Medieval Heroines in History and Legend [TTC Video]
09 February 2017, 10:04
Course No 2937 | AVI, XviD, 640x432 | MP3, 128 kbps, 2 Ch | 24x30 mins | + PDF Guidebook | 4.26GB
This course presents the lives, based on the latest scholarly interpretations, of four medieval women who still shimmer in the modern imagination: Heloise, the abbess and mistress of Abelard; the prophet Hildegard of Bingen; the legendary Queen Eleanor of Aquitaine; and the woman-warrior and saint, Joan of Arc.
In Medieval Heroines in History and Legend, Professor Bonnie Wheeler discusses these four remarkable women in the light of the present "golden age" of medieval scholarship. Almost daily, researchers are recovering lost information that corrects our picture of what had been a misunderstood era. As a result, we know more than ever about the roles women played in medieval life.
What did it mean to be a heroine in the medieval world? As the four subjects of this course make clear, it meant shaping and changing that world. In the monasteries and churches where people prayed, the universities where they wrote and thought, and even on the political map of Europe itself, these women made differences perceived not only in our time, but in theirs.
Women of Intellect, Words, and Passion
These lectures are an extraordinary opportunity to study great women of the past in their "own words." Professor Wheeler bases her discussions on recently discovered or recovered written records they left behind, from Hildegard's prodigious scholarship to the personal letters of Heloise and detailed transcripts of Joan of Arc's trial.
With these documents as a basis, you will see Heloise (1101—1163) as a forerunner of Europe's new day. Her letters passionately overflow with the new knowledge of her day. With her star-crossed love, Abelard, she invented a new mode of philosophic thought.
Only now are scholars recovering the long, important second half of the story of Heloise as a woman of power after Abelard's death. Her letters show her to be well versed on such topics as Cicero, classical philosophy, Latin poetry, and rhetoric.
She saw the institution of marriage in her day as little more than a commercial transaction, and its duties burdensome, noisy, costly, and dirty. Her letters reveal her desire to be Abelard's "meretrix" (prostitute) rather than his "imperatrix" (empress). In her discussions on Heloise, Professor Wheeler also covers the long debate as to whether Abelard and Heloise's letters to one another—the first, first-person record of a love affair in human history—are genuine or not.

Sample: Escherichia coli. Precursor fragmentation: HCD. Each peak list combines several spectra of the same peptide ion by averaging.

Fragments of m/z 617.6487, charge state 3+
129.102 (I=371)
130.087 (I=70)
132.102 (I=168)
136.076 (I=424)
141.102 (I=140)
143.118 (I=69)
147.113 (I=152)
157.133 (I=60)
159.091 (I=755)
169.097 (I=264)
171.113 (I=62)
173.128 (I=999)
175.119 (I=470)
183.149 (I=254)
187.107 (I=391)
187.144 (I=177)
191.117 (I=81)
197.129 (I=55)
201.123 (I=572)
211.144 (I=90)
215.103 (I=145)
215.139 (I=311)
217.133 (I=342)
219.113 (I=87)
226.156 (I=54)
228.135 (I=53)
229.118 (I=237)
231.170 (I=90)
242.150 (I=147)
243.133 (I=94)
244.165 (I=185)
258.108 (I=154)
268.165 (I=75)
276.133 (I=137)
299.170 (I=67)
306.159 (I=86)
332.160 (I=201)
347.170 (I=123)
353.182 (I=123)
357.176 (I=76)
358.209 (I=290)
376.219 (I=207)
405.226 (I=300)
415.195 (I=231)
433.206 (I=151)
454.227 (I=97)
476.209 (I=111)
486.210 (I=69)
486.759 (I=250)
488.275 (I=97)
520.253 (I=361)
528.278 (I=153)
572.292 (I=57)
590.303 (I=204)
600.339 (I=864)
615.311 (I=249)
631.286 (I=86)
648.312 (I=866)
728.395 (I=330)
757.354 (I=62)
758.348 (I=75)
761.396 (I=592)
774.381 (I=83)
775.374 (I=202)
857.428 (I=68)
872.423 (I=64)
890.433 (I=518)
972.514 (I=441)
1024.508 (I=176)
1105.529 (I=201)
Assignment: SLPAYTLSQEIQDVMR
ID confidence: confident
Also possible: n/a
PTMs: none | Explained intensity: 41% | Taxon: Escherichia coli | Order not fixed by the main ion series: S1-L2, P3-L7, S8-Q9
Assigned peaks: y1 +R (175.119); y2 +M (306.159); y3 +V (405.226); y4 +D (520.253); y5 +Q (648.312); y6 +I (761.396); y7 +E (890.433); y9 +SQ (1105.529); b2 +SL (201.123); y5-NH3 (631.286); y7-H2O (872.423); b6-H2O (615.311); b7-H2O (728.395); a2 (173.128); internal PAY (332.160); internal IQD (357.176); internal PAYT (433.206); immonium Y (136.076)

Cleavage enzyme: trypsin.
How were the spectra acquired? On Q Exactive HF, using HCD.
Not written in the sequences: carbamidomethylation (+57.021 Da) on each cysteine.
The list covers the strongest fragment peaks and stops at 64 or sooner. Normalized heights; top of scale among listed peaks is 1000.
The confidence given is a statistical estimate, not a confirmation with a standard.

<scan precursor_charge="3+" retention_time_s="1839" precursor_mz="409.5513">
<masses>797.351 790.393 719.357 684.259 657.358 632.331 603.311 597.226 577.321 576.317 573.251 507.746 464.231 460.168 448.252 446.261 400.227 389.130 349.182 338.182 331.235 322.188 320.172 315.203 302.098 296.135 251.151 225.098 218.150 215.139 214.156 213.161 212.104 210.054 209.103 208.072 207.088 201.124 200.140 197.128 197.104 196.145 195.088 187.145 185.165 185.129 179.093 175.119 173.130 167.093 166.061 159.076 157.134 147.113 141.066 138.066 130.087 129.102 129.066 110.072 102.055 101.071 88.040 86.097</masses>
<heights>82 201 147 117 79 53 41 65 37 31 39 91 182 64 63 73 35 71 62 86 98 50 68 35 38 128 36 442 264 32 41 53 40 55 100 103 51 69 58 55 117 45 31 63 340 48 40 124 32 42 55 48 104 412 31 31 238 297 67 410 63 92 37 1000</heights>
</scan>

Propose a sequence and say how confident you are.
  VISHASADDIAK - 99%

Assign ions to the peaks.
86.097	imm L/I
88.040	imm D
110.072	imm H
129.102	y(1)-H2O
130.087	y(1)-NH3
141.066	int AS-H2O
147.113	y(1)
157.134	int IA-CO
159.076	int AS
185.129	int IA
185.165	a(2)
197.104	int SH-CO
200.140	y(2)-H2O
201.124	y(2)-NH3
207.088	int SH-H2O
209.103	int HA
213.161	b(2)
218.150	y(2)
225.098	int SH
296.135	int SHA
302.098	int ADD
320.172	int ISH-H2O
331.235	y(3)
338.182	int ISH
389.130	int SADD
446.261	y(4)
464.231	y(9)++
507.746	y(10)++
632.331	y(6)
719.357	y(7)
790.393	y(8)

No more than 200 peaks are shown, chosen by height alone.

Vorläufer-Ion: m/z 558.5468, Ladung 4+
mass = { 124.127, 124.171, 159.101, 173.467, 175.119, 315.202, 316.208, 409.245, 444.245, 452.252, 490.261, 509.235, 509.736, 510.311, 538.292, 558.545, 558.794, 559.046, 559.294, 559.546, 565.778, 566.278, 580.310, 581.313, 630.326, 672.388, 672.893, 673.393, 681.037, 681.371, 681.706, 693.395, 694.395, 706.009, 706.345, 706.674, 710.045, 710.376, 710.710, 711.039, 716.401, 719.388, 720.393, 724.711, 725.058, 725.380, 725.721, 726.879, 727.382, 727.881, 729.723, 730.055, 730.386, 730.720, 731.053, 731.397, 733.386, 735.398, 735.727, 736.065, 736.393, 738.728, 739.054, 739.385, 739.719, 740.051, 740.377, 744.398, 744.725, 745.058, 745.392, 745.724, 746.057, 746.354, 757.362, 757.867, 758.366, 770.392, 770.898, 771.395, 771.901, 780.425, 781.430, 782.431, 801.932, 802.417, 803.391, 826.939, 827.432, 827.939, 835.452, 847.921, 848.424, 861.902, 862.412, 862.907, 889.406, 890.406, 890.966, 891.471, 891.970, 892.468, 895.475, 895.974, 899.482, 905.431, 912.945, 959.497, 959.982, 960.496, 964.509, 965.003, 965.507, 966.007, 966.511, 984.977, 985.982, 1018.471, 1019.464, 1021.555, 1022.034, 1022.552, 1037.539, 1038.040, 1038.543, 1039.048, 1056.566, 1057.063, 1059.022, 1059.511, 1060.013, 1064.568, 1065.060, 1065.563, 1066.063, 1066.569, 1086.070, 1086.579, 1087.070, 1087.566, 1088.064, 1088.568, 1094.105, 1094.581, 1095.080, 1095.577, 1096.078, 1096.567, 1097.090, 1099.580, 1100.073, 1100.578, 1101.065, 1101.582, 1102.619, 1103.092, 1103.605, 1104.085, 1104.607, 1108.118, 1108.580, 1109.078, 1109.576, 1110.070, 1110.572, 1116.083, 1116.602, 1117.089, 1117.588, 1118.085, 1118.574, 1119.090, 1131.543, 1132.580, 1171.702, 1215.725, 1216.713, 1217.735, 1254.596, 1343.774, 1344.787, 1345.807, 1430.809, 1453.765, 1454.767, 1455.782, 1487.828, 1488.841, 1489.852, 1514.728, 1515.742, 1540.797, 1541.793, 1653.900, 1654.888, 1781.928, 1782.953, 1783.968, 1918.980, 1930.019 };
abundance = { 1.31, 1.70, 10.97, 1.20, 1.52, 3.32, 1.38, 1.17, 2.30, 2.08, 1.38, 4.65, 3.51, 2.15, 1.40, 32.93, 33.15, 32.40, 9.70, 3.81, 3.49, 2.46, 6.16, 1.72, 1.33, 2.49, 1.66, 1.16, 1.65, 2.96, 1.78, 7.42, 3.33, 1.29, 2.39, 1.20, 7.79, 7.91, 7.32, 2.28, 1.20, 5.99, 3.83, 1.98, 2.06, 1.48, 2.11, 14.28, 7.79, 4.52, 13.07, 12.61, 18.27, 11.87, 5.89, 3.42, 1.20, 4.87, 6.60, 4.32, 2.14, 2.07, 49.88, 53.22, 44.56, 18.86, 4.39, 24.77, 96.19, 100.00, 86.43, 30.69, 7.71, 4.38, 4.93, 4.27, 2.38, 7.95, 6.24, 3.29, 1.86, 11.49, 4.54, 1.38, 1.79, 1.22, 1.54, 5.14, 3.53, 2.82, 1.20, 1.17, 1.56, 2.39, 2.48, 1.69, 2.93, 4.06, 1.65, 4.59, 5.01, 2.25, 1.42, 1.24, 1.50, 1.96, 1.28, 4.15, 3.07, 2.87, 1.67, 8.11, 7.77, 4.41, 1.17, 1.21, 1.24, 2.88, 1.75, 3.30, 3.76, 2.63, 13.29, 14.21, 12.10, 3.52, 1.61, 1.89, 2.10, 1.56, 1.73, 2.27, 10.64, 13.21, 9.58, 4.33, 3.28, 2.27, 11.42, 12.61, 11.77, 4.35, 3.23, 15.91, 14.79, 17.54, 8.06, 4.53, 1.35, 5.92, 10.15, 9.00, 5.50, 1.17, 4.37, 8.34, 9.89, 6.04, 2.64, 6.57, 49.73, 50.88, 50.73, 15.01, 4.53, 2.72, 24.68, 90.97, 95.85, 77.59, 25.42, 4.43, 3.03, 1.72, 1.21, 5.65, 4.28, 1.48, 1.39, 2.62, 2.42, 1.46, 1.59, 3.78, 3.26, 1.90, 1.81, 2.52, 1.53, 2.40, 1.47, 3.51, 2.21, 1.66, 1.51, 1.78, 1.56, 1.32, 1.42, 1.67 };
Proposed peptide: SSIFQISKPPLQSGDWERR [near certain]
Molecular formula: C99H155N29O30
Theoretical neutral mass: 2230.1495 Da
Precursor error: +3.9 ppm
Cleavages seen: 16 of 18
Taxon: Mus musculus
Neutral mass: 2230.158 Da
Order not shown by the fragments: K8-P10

Hildegard of Bingen (1098—1179), like Heloise a 12th-century abbess, is revealed as the last flowering of antique learning. She lived a dramatic life as a mystic, voluminous writer, and preacher. She was a personal advisor to Emperor Frederick Barbarossa, and her political involvement and passion as an advocate for clerical and imperial reform give her special interest in our day.
Only in the last generation have scholars rediscovered this amazing medieval intellect. Based on her letters, at least four popes and 10 archbishops corresponded with her, not to mention some 100 other individuals notable to history.
Among her many writings, her Book of Simple Medicine was an impressive mini-encyclopedia on what we today would call the natural sciences.
But Hildegard is also known as the "holy hypochondriac," subject to disabling migraines. Were her visions delusions, a result of brainstorms caused by chemical imbalances?
Women of Action and Legend
Eleanor of Aquitaine (1124—1204), Queen of France and then England, mother of at least 10 children, scandalized her contemporaries and has fascinated us ever since. She accompanied her husband, Louis VII, on the second Crusade, and her exploits are a reminder that women were crusaders—not merely camp followers—in numbers that rivaled those of men.
You will learn—based on as-yet-unpublished research by Professor Andrew Lewis—that Eleanor was probably born in 1124, not 1122 as normally thought. As a physically hearty woman of courage, she provides a way for historians to explore the diverse roles that women played in enabling or resisting the Crusades. This is exciting work that will allow us to understand medieval women outside the context of home and family as agents of sometimes-radical change.
Eleanor's life is so amazing that it is easy to see why she has become the staple of legends. Among those you will consider are whether she passionately adored, then fought endlessly with, her second husband, Henry II of England (all too true); whether she poisoned Henry's mistress, Rosamund (no proof); and whether she held "courts of love" to encourage and engage in amatory liaisons (again, unproven).
Joan of Arc (1412—1431) was the illiterate French peasant girl whom Mark Twain described as the "youngest person of either sex to lead her nation's army before the age of 19." Known as "La Pucelle" (the "maid" or "virgin"), she lacked any kind of military training, yet her military instincts seemed impeccable. Although she carried a sword in battle, she never used it to kill a man, and seems never to have become used to the sight of dead or dying men.
Was this young woman who heard heavenly "voices" an incomprehensible quirk, or did she change the course of European and world history? Ironically, this debate is complicated by the detailed transcripts of her trials, which make her one of the best-documented figures of pre-modern times.
Trial records and her letters reveal her as someone who spoke with compelling simplicity, quick wit, and piercing honesty." This girl spoke terribly well," said Albert d'Ourches. "I would really like to have had so fine a daughter."
Professor Wheeler dismisses as myth the notions that Joan was actually of noble birth, or that she never fully developed physically as a woman. These lectures reveal Joan as perhaps most memorable for what she was not: a queen, a mother, a beauty, or an intellectual. Instead, she was a woman of action, and the kind of person who is often an enigma to modern intellectuals: someone of profound religious faith.
Appreciating how these four heroines have been understood and misunderstood will help you understand how history passes judgment on both women and the Middle Ages. The contemporary research upon which this course is based can move us beyond how women "ought" to have been to better knowledge, however precarious, about how women were.